Utility of neutrophil to lymphocyte ratio to predict acute respiratory distress syndrome in COVID-19: Short communication
Internal Medicine; Medicine
Acute respiratory distress syndrome (ARDS) is the most severe and devastating form of acute lung injury. Neutrophil to lymphocyte ratio (NLR) and C-reactive protein have been used to predict severity and prognosis of certain viral illnesses.
Methods: A retrospective cohort study was conducted in hospitalized COVID-19 patients. Serial measurements of NLR and C-reactive protein were recorded and patients were followed for development of ARDS.
Results: Out of 388 patients admitted with COVID-19, 43 patients developed ARDS compared with 345 patients who did not develop ARDS. The median NLR at presentation was significantly higher in patients who developed ARDS (8.89 vs. 4.25) compared with those who did not develop ARDS (P<0.001). Moreover, serial measurement of NLR at presentation, day 3, day 5 and day 7 was significantly associated with development of ARDS (P<0.001). In multivariable analysis, age of greater than or equal to 50 years (adsjusted odds ratio=3.28; 95% CI=1.40-7.69) and unit increase in NLR at presentation (adsjusted odds ratio=1.07; 95% CI=1.03-1.11) were independently associated with development of ARDS.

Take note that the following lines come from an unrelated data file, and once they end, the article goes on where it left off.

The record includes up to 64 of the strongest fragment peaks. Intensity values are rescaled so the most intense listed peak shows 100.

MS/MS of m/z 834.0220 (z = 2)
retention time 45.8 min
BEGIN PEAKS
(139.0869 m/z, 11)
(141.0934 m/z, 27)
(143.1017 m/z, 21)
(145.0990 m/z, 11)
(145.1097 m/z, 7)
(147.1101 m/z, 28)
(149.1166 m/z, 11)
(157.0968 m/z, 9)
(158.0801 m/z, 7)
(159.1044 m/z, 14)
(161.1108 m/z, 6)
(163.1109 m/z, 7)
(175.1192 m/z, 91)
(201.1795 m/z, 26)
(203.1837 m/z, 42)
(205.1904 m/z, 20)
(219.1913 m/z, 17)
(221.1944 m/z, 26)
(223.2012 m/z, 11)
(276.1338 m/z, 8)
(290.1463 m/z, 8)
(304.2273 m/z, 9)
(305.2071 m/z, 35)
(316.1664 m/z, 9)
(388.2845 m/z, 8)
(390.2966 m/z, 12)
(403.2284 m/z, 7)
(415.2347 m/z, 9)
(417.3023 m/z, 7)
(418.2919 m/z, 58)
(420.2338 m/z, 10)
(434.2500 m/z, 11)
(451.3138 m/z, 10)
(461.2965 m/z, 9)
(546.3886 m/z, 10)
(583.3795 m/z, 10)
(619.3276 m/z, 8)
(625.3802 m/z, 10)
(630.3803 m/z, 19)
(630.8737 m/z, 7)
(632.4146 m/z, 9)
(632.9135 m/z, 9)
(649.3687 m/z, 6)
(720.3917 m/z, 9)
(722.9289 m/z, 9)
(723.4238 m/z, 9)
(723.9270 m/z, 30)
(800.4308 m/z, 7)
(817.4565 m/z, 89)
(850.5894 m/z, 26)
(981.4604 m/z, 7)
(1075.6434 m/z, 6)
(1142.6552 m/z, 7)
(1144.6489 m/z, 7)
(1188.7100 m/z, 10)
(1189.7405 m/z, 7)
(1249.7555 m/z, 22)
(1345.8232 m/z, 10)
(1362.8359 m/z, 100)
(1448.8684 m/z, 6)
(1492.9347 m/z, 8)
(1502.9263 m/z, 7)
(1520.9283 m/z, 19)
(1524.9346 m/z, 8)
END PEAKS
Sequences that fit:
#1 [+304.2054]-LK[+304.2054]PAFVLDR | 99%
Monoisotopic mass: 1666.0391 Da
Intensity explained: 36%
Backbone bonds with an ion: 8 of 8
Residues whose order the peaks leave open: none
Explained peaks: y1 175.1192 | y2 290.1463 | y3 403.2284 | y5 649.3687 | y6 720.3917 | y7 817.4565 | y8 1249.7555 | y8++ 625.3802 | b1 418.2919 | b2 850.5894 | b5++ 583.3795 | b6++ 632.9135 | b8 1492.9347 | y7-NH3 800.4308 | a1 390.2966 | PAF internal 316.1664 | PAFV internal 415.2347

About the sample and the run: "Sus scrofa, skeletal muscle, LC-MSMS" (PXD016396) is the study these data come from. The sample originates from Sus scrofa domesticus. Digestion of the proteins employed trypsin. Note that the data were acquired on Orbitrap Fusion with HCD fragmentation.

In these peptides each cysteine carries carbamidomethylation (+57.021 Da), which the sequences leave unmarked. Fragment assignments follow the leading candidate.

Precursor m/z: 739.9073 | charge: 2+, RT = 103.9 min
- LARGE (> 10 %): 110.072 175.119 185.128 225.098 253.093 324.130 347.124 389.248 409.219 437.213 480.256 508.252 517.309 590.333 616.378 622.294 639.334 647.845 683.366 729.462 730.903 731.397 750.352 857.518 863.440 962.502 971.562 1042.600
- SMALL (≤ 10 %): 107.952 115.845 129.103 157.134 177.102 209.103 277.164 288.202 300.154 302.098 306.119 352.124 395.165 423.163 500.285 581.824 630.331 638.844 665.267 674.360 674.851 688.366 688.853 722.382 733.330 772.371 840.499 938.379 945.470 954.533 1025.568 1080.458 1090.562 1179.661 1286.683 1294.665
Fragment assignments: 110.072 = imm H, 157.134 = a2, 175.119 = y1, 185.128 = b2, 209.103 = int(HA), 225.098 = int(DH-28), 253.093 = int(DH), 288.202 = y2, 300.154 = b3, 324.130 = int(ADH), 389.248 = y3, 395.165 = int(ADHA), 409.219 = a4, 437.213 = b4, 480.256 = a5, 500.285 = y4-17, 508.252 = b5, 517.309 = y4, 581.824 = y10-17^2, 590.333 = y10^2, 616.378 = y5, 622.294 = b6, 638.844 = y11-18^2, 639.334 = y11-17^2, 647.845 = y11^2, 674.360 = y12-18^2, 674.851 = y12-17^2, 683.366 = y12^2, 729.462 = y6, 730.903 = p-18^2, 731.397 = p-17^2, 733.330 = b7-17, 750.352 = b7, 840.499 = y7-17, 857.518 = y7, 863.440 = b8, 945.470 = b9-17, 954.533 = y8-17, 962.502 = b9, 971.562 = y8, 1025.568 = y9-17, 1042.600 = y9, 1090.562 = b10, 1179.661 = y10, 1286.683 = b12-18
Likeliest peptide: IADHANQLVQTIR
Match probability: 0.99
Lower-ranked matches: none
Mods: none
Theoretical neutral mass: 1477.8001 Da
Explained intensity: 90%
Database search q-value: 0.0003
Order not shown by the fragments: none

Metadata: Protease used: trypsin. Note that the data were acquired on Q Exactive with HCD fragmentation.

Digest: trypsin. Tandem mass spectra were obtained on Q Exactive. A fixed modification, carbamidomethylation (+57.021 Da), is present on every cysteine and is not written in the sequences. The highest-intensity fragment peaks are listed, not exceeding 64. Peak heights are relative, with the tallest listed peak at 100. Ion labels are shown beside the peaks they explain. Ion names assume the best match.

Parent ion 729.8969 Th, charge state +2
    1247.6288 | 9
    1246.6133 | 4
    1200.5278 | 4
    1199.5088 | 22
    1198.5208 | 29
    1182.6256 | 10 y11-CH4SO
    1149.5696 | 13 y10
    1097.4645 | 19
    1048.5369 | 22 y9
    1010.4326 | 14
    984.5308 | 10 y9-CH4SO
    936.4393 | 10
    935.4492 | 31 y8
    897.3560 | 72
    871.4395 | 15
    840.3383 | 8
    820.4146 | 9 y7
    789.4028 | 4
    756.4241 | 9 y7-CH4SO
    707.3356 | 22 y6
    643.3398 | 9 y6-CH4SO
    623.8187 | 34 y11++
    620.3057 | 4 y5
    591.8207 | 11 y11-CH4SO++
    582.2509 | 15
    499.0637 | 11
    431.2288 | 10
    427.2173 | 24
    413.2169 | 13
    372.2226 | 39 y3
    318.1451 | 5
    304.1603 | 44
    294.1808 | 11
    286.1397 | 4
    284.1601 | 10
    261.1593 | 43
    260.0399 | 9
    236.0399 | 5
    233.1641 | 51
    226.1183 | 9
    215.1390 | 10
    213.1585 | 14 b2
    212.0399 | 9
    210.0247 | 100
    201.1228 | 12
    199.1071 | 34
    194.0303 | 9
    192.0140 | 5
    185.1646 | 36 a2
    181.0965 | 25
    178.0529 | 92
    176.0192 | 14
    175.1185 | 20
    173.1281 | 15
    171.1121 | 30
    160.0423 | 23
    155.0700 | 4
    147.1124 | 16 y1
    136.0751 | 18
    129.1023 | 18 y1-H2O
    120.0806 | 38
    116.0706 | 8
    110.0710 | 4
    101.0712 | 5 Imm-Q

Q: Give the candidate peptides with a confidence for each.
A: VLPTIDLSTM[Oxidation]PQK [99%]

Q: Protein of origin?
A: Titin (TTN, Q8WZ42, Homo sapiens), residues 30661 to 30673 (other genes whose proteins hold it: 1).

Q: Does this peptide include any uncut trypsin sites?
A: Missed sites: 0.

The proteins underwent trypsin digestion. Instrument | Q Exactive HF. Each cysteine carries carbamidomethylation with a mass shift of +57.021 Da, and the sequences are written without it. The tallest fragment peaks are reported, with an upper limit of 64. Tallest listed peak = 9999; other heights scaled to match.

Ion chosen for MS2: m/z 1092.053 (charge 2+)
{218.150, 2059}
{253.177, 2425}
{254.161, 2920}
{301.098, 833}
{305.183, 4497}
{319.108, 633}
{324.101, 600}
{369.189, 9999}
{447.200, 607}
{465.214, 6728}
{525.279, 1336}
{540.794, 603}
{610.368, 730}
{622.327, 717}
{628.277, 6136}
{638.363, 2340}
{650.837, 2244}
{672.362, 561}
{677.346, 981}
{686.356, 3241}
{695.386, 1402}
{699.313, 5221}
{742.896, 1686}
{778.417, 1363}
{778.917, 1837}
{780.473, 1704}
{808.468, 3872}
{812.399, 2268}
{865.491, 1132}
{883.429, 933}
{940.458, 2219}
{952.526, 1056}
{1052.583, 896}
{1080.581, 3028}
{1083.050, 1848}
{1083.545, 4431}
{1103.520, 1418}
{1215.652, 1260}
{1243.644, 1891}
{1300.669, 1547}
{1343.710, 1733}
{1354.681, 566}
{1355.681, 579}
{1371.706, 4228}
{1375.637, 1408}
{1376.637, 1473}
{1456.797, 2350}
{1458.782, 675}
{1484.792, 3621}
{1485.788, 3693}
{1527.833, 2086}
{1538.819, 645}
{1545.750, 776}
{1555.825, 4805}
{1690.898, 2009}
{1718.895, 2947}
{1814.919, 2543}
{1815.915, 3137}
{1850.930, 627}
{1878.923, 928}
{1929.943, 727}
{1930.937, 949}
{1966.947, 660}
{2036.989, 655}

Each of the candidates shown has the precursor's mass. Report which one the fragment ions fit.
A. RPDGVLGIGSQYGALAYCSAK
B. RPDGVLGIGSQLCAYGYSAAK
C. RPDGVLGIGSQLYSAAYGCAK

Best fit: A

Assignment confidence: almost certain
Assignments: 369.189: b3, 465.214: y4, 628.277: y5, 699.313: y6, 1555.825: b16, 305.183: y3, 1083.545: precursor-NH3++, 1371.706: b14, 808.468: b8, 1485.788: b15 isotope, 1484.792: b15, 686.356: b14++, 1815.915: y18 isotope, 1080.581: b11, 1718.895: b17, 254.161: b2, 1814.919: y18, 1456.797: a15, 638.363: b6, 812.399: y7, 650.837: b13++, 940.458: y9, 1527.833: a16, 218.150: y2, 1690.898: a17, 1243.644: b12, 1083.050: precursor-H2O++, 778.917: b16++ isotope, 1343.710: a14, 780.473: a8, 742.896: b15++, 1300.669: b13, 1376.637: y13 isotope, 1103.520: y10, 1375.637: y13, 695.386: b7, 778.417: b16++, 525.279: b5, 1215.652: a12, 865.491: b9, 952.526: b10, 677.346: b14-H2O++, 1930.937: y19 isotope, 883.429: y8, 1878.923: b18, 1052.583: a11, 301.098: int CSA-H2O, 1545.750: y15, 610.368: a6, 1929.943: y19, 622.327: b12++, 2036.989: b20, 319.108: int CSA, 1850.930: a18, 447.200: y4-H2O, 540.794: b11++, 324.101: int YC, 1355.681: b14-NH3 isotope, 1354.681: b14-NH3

Conclusion: Serial measurement of NLR can predict patients who are at a greater risk for developing ARDS in COVID-19.
Publication ( Name of Journal)
Annals of Medicine and Surgery
Mehdi, K. B.,
(2023). Utility of neutrophil to lymphocyte ratio to predict acute respiratory distress syndrome in COVID-19: Short communication. Annals of Medicine and Surgery, 85(6), 3232-3236.
Available at: https://ecommons.aku.edu/pakistan_fhs_mc_med_intern_med/229